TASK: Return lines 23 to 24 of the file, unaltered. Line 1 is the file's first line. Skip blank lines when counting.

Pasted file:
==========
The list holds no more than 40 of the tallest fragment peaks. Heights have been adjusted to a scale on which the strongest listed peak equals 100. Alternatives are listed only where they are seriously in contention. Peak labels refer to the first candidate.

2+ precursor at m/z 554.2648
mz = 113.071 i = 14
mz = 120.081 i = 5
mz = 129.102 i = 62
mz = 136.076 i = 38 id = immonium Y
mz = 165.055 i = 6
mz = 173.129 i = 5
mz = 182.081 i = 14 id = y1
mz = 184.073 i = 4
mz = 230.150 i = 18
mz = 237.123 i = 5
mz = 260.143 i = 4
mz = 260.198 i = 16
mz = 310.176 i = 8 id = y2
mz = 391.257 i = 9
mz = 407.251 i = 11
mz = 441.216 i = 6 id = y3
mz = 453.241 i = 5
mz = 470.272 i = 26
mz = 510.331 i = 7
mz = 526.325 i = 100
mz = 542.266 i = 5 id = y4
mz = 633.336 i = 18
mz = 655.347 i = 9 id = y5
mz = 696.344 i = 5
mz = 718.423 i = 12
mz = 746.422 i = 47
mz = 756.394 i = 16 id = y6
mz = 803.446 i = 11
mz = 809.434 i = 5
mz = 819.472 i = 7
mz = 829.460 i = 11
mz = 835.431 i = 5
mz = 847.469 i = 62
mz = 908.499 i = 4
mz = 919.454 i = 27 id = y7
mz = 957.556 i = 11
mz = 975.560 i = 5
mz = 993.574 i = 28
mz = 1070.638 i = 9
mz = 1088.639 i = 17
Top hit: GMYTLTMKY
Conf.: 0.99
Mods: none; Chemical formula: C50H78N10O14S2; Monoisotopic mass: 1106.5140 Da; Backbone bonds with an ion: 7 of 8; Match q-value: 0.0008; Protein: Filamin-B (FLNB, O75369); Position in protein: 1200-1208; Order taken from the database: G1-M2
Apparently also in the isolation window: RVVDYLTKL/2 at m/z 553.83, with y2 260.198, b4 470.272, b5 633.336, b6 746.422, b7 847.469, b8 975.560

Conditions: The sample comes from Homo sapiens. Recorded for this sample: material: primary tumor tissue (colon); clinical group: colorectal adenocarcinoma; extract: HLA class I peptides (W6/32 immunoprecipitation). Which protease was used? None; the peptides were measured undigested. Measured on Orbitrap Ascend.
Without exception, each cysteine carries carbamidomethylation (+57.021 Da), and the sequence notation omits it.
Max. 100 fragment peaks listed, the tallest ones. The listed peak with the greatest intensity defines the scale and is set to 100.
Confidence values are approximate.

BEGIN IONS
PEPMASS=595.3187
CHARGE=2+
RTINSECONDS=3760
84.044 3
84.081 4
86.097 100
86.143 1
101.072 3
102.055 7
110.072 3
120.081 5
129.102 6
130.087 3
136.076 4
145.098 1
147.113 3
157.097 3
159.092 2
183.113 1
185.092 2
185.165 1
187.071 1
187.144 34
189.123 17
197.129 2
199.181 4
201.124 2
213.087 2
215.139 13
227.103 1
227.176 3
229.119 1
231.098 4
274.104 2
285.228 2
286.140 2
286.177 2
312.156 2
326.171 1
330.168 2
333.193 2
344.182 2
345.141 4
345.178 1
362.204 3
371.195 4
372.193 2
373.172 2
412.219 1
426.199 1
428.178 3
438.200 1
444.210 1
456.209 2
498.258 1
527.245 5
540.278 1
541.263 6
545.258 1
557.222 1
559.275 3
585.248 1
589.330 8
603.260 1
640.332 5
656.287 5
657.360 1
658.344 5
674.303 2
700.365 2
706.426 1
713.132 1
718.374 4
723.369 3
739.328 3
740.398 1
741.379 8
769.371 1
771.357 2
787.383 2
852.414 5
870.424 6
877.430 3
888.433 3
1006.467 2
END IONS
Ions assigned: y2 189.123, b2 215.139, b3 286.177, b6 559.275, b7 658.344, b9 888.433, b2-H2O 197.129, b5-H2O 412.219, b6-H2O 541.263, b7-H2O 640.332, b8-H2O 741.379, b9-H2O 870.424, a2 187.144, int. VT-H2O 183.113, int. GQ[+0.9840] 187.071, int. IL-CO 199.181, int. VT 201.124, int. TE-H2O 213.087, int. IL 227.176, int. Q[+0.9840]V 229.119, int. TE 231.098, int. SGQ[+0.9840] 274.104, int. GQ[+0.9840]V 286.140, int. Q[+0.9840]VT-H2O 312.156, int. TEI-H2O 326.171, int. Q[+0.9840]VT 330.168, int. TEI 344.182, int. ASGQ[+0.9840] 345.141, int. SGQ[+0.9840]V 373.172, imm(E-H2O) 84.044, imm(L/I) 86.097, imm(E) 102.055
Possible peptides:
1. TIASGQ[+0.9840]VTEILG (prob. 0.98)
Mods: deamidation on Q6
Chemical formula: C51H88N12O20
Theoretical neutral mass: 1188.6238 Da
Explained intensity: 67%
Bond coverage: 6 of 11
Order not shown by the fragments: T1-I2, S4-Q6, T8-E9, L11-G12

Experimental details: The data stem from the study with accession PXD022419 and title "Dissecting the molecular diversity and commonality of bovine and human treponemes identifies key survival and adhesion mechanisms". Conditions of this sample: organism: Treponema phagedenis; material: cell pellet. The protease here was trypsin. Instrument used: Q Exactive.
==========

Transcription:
mz = 542.266 i = 5 id = y4
mz = 633.336 i = 18